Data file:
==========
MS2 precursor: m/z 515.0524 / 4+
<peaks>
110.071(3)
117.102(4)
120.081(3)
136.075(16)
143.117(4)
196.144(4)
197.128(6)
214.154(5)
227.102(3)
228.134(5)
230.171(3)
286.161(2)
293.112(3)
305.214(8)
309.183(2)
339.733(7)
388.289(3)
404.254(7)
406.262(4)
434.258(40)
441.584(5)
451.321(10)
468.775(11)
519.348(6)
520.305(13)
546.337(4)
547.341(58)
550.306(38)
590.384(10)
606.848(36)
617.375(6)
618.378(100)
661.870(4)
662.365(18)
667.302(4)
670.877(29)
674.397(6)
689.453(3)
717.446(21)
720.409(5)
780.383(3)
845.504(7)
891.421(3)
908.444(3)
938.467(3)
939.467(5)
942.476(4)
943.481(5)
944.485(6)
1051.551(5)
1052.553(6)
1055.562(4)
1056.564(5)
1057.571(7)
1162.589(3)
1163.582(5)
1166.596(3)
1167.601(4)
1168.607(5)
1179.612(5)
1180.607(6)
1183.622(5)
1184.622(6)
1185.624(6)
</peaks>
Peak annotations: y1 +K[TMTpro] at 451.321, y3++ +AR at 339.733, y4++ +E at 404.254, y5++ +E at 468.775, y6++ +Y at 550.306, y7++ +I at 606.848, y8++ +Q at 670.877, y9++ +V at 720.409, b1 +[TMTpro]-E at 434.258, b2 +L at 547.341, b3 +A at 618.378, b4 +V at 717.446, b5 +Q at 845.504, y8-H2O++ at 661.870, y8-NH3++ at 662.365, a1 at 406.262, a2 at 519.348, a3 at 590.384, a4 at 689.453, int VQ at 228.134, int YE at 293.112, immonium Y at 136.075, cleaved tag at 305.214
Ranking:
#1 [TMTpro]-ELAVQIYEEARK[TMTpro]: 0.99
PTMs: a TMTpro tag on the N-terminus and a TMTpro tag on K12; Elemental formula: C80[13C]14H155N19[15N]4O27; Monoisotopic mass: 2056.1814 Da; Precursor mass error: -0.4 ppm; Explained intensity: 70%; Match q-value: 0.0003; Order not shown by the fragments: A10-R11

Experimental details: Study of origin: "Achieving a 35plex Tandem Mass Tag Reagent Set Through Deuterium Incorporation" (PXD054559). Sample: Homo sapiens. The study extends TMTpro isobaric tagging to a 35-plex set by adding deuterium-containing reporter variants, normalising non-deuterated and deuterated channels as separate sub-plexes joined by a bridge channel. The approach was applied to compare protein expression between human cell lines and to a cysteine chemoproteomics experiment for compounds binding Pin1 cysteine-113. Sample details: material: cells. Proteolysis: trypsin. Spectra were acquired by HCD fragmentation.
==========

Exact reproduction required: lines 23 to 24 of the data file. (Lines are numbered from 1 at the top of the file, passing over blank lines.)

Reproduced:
441.584(5)
451.321(10)